They’re cheap:
    I have two Kobo Minis, each bought for about £30, second-hand but as-new condition on EBay. There are plenty available. Gps £19 inc postage from UK. First one was about £12.50 from Germany, but slightly more expensive after postage. Could work out cheaper if a group of you got together. The Kobo mini is a 5” screen, which seems about right for a single-seater, but there are bigger screens in the family.

    They are easy to read in strong sunlight:
    They have used a very good daylight readable screen, which uses very little power compared to most systems. The brighter the sunlight, the clearer the picture. On the downside, the display is black and white (or grey), but this doesn’t prevent it from displaying everything you need.

    They don’t need external power:
    As a result of the screen technology, the Kobo will run all day on its internal battery, though it can be externally powered, or fitted with a bigger battery if desired.

    The navigation software is free:
    XCsoar runs on the KOBO. It seems to have all the major features you’re likely to want, and map, waypoint and airspace file updates are readily available, also free, though manual.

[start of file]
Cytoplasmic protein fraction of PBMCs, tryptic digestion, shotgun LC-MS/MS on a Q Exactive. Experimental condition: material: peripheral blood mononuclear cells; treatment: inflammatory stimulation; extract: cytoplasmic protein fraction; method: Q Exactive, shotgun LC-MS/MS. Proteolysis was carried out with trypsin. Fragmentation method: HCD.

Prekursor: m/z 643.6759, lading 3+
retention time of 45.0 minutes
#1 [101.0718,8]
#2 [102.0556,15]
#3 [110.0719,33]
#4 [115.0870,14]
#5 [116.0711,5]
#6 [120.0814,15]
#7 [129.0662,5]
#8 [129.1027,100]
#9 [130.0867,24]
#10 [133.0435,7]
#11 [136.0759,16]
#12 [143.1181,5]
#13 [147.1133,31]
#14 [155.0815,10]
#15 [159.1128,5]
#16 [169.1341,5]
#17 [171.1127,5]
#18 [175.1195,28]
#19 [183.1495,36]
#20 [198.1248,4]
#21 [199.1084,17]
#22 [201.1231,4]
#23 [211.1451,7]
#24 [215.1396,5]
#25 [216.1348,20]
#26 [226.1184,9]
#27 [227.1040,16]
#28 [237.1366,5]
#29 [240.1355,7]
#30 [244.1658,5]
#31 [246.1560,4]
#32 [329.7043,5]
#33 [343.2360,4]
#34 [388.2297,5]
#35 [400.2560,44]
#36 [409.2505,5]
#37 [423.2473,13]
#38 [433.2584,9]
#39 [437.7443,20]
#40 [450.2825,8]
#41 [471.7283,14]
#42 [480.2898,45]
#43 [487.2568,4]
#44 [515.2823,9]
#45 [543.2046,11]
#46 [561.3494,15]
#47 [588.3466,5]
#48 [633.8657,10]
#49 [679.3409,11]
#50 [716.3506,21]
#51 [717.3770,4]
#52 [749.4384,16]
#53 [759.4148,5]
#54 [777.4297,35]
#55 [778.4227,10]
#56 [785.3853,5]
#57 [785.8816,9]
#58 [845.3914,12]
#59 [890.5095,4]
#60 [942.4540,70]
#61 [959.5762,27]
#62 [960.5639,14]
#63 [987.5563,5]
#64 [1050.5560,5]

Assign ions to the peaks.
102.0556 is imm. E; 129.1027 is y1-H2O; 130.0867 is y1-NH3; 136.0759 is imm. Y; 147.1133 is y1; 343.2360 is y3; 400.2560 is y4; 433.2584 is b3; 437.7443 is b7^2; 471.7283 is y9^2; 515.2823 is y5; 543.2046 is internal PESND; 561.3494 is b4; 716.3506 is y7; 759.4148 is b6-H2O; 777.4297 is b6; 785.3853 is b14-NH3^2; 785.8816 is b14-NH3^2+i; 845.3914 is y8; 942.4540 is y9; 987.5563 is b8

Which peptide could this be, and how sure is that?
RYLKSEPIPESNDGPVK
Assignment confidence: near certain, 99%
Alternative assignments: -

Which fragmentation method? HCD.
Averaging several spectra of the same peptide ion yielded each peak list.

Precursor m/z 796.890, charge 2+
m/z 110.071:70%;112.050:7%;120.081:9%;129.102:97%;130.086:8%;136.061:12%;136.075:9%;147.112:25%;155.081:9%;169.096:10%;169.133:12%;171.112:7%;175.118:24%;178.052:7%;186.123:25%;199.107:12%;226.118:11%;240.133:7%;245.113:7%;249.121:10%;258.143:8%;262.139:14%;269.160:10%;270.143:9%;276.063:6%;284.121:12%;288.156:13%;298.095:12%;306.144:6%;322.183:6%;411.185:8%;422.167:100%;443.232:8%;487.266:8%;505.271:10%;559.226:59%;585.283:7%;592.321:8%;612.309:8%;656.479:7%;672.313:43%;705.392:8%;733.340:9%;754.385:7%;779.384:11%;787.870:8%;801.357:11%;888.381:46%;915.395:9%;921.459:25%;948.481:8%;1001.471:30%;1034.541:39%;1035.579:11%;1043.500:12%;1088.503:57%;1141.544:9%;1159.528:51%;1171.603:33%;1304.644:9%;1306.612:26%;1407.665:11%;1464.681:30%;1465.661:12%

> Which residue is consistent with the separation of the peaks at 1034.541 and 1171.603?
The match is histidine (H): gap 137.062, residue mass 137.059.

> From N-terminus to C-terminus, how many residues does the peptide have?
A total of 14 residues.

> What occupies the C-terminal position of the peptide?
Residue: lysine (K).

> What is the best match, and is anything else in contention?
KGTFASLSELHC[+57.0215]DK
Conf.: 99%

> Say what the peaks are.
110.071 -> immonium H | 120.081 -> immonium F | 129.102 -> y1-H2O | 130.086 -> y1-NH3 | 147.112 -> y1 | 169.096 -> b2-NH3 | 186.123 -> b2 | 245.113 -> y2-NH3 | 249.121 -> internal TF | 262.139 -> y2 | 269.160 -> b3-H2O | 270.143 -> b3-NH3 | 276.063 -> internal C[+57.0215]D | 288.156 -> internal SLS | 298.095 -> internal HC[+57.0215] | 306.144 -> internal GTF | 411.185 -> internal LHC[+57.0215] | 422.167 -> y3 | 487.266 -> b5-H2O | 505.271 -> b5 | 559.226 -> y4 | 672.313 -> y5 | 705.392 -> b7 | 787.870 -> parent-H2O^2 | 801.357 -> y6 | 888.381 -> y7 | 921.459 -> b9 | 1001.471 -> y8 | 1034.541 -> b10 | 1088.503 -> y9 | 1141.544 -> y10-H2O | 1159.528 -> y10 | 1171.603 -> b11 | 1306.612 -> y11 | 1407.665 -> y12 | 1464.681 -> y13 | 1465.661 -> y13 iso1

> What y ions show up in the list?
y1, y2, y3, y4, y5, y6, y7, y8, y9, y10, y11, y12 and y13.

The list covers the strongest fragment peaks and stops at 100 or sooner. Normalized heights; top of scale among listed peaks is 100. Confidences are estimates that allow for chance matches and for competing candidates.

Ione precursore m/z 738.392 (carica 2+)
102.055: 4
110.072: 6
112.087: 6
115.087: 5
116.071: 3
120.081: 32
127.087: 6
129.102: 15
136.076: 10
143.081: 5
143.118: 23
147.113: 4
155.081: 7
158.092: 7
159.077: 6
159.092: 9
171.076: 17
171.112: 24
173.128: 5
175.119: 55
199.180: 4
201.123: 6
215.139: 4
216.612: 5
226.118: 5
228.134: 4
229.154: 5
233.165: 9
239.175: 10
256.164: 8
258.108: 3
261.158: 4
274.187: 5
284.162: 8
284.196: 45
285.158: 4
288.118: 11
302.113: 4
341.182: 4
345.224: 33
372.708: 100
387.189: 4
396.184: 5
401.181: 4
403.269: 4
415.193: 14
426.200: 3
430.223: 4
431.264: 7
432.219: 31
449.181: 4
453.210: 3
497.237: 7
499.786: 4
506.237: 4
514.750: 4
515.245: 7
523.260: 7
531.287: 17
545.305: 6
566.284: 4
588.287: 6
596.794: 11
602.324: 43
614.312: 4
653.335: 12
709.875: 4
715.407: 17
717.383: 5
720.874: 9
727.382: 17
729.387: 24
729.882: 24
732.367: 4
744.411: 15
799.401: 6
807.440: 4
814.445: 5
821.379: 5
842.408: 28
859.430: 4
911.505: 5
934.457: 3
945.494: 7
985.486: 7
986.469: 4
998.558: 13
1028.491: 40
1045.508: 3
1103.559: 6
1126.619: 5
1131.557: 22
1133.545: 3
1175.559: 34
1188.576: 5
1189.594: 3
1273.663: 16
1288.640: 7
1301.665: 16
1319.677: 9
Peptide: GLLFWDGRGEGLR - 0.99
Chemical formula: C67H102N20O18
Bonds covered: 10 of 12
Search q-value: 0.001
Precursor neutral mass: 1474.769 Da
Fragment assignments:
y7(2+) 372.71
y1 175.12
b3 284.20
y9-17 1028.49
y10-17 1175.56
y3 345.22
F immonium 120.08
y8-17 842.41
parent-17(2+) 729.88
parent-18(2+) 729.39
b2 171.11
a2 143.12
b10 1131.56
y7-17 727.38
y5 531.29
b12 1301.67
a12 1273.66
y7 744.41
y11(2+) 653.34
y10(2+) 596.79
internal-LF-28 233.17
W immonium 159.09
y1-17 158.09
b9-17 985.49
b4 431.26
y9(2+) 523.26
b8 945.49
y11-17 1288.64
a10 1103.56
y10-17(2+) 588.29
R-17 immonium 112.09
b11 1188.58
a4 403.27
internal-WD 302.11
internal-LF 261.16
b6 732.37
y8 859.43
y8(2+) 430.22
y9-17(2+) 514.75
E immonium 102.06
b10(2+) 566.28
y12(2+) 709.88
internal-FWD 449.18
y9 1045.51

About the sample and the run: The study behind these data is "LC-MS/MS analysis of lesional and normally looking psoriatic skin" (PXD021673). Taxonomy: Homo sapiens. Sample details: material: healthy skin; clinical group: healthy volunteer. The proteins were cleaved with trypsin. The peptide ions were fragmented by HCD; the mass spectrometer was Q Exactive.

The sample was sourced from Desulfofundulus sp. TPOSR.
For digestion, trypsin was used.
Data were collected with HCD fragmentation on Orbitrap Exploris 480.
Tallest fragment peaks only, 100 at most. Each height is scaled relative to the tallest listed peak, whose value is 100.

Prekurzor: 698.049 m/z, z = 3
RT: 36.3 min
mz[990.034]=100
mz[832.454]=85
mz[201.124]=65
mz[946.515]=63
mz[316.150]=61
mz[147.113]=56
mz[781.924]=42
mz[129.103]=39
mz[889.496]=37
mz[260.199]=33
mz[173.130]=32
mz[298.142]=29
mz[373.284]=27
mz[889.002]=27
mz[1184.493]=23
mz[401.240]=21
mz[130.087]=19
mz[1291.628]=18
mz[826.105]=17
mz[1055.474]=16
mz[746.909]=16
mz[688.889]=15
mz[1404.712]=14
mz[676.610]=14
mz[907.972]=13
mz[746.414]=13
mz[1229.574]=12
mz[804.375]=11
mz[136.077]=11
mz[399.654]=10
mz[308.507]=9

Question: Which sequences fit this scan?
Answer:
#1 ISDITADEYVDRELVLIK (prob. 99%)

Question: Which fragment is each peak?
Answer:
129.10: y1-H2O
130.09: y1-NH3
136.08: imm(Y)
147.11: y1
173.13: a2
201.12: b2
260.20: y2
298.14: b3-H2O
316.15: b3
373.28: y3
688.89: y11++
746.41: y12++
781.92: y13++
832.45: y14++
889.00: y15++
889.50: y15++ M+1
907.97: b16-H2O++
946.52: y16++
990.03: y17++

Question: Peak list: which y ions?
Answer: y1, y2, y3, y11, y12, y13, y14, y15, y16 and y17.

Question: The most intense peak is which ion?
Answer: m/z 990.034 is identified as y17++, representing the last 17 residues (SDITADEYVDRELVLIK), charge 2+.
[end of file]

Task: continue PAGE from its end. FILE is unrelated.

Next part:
Conversion is easy diy or fairly cheap commercially:
    You only need minimal soldering skills (4 wires), and the software upload is easy. Step-by-step instructions available for both. There are people prepared to do it for you at a price.

    Disadvantages:
    1. Monochrome display.
    2. No sound on airspace alerts. (Not part of basic conversion, but can be done with extra hardware)
    3. No interface with other instruments. (in basic form, though again, can be done with extra hardware, and there is an option with built-in vario. I assume this is cockpit pressure not total energy, but haven’t checked)

    References:
    I used these instructions to modify and program my units (three of the index items, Kobo/XCsoar hardware, software installation, setup and operation)
    http://www.50k-or-bust.com/Kobo XCSoar/Kobo XCSoar.htm

    XCSoar is described here http://www.xcsoar.org

    This site offers ready-built units as well as self-build instructions, though I haven’t used it: http://gethighstayhigh.co.uk/

    Geoff Dailey 24.3.17